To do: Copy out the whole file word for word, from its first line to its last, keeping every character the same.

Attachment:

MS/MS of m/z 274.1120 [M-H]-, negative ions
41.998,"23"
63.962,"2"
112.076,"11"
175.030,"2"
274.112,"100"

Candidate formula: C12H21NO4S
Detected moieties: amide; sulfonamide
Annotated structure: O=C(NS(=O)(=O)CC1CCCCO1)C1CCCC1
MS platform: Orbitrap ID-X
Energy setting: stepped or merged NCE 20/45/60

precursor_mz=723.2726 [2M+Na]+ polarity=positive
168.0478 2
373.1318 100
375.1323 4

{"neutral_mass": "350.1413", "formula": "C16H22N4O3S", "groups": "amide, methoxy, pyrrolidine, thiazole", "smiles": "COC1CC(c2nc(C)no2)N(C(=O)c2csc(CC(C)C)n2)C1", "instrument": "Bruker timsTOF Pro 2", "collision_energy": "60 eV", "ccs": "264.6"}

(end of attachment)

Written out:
MS/MS of m/z 274.1120 [M-H]-, negative ions
41.998,"23"
63.962,"2"
112.076,"11"
175.030,"2"
274.112,"100"

Candidate formula: C12H21NO4S
Detected moieties: amide; sulfonamide
Annotated structure: O=C(NS(=O)(=O)CC1CCCCO1)C1CCCC1
MS platform: Orbitrap ID-X
Energy setting: stepped or merged NCE 20/45/60

precursor_mz=723.2726 [2M+Na]+ polarity=positive
168.0478 2
373.1318 100
375.1323 4

{"neutral_mass": "350.1413", "formula": "C16H22N4O3S", "groups": "amide, methoxy, pyrrolidine, thiazole", "smiles": "COC1CC(c2nc(C)no2)N(C(=O)c2csc(CC(C)C)n2)C1", "instrument": "Bruker timsTOF Pro 2", "collision_energy": "60 eV", "ccs": "264.6"}